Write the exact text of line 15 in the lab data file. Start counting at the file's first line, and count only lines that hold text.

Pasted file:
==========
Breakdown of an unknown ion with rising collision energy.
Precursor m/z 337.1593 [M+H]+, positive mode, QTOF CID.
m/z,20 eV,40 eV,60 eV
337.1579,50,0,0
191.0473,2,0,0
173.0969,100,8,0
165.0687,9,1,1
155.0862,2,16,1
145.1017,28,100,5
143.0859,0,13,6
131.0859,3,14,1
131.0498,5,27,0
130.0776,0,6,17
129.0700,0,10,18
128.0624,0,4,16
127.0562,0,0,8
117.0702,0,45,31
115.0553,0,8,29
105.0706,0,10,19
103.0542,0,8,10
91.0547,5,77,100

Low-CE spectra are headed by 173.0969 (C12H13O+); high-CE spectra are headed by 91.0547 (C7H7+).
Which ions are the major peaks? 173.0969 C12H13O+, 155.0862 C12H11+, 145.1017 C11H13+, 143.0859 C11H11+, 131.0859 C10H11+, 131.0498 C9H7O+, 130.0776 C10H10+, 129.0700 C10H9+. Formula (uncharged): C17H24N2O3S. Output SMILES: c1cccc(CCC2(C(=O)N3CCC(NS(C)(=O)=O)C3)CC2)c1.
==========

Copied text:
128.0624,0,4,16